While I was writing this review, in May 1998, some 9,000 bush fires were said to be burning across Mexico. I don’t know how anyone ever counted that number, but I wasn’t going to argue. One night we sat on our terrace and counted twelve of them on the other side of Lake Chapala, as the lake disappeared into a thick grey haze. Some of them burned for four days. The smell of burning was everywhere, and our normally blue sky was the color of smoke. In addition, there are problems with Lake Chapala. When we walk in the evening we can see that the lake is getting noticeably smaller every day. If I thought a rain dance would do any good I’d cheerfully go out and buy a drum. May just wasn’t a good month to read a book about Mexico’s environmental problems.
There’s no good news in Joel Simon’s book either. It’s a catalog of the awful things that have happened in Mexico since the time of the Conquest. Mr. Simon is an associate editor with the Pacific News Service, and lives in Mexico City. His work appears in several U.S. and Canadian newspapers.
The Spanish brought smallpox, which wiped out thousands.
They chopped down entire forests in order to get timber for mines and houses. The forests have never recovered. The cattle and sheep they brought thrived, and trampled down thousands of hectares of prime farmland. None of this land has been restored to its former productivity and when people come up with remedies for the problems, they only seem to make things worse.
The saddest part of this tale is that Mexico was once such a beautiful place. Three quarters of the country was pine forest. It had a wonderful climate and the richest diversity of plant, insect and animal life of any country in the world. Now, all over Mexico, people are leaving the land that won’t support them. Many towns, which once prospered, have lost 85 per cent of their residents. Only old people remain. The younger people have gone to either Mexico City or to the U.S., or to the border areas to be exploited in foreign-owned factories.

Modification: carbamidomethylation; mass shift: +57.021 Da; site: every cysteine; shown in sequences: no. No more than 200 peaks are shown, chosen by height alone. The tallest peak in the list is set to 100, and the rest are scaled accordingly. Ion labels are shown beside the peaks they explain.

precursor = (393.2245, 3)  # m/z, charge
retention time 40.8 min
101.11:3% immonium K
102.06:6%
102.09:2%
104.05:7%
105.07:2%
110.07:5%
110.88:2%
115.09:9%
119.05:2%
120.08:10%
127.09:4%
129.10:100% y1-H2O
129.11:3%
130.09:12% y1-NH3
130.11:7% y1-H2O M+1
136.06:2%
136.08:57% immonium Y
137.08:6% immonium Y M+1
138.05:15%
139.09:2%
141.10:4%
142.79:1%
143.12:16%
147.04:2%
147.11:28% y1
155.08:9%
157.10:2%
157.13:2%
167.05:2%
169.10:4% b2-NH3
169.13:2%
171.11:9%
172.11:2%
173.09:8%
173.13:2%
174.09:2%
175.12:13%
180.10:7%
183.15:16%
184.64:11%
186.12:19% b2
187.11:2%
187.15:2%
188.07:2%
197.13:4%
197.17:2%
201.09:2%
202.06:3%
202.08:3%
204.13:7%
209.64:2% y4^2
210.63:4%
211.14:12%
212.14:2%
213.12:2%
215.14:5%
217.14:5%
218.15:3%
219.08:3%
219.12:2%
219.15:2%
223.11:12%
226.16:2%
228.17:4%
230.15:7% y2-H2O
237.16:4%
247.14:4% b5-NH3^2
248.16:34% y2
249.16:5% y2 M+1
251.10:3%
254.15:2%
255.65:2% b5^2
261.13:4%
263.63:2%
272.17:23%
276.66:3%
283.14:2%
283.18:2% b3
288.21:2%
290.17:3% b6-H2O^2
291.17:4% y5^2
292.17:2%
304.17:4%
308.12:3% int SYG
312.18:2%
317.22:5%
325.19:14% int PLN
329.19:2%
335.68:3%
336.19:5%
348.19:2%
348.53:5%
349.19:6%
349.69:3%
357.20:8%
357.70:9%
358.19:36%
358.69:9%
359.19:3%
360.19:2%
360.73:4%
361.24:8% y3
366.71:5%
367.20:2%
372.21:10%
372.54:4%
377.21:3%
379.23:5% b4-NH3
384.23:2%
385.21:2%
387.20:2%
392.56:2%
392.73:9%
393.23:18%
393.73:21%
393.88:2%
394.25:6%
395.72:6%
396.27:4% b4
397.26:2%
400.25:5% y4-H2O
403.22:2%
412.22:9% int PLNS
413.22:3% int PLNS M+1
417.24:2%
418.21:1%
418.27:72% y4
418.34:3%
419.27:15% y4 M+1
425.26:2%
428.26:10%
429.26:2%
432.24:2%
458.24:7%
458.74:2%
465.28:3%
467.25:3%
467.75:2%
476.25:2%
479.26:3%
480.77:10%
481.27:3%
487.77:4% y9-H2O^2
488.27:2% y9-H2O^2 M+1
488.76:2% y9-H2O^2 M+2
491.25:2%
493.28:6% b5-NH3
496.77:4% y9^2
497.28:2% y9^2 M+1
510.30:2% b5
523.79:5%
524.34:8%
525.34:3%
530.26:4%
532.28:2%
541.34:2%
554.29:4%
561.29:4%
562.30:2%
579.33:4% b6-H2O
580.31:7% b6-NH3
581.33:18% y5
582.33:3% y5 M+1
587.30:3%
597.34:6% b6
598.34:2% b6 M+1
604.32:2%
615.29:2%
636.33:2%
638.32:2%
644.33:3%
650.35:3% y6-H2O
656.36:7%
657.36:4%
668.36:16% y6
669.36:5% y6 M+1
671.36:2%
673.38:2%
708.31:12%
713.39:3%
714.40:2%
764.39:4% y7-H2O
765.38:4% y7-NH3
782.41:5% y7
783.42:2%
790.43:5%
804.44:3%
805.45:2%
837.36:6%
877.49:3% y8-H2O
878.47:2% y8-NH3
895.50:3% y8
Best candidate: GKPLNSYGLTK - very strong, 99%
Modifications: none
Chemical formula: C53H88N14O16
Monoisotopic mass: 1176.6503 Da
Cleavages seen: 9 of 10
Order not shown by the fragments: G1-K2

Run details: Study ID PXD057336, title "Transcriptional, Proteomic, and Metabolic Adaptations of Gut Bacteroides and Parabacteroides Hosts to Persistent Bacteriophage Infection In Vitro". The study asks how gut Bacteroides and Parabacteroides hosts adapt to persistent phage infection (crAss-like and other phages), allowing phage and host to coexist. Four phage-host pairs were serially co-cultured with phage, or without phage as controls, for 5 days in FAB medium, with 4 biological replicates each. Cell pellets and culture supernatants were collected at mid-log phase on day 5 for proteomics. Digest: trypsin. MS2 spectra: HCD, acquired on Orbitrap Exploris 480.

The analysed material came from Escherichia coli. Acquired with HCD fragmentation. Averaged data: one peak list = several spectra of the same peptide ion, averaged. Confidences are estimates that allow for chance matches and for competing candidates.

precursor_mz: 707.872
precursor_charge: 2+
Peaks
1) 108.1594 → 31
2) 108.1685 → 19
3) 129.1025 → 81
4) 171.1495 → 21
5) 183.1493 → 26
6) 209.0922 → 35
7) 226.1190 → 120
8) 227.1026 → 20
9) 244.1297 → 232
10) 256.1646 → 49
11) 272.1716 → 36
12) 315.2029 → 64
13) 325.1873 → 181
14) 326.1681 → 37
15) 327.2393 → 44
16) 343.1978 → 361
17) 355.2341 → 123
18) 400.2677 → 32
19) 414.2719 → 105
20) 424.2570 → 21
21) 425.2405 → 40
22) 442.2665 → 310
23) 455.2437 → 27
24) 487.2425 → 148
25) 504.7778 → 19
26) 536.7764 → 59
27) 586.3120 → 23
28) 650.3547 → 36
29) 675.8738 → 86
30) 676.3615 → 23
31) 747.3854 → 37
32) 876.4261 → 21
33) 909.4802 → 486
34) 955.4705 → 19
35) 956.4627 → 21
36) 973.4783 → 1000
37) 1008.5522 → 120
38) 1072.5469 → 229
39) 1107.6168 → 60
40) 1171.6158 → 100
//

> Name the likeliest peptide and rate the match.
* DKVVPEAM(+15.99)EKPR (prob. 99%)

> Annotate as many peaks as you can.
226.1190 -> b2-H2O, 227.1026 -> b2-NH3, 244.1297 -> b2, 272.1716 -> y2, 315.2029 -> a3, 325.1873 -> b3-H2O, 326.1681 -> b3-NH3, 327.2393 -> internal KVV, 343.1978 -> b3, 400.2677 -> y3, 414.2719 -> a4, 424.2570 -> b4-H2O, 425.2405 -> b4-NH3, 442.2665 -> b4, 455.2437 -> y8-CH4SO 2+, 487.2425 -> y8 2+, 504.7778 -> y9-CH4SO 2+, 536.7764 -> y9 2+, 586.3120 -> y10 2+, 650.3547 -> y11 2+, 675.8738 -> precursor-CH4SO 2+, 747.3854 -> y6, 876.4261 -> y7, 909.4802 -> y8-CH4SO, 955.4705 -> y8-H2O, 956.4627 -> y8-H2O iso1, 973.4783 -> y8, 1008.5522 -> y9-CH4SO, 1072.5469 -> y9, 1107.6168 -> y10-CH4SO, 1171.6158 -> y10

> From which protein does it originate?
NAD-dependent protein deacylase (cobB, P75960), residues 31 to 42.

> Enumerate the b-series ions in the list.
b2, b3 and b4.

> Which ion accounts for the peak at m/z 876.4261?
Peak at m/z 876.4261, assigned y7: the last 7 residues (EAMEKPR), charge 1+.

Going to Mexico City isn’t the answer. Between 1950 and 1990 the city’s population grew from 3 million to 18 million. Migration has been such that Mexico is now an urban society with only 25 per cent of the population living in rural areas.
Also, according to author Simon, Mexico City is sinking. Downtown Mexico City is thirty-four feet lower than it was when Cortes arrived. Simon describes the many historic buildings that are tilted as much as 10 degrees as a result. Through the centuries so much water has been pumped out of the underground aquifer that the ground holding up the city is collapsing. This is a place that was once situated in a lake and was famous for its canals – the Venice of the New World. Yet, as Alfonso Martinez Baca, the head of the city’s Water Commission tells Simon: “Water is the most serious threat facing the city. Tomorrow everyone could ride bicycles and the air pollution would clear up. But where on earth are we going to get our water from?”
There’s a chapter on Cancun and a chapter on Pemex, which simply make you very angry to read. According to one company official Pemex has cost Mexico more than $5 billion in environmental damage through its colossal ignorance and arrogance. There’s another chapter on the maquiladoras, the foreign-owned assembly plants. There are more than two thousand of them now, strung along the U.S. Mexico border. Tiajuana has 550 of them. Simon cites many cases where these companies have taken advantage of lax attitudes towards environmental issues, with dire results for individuals and communities. Again, you get very cynical and very angry.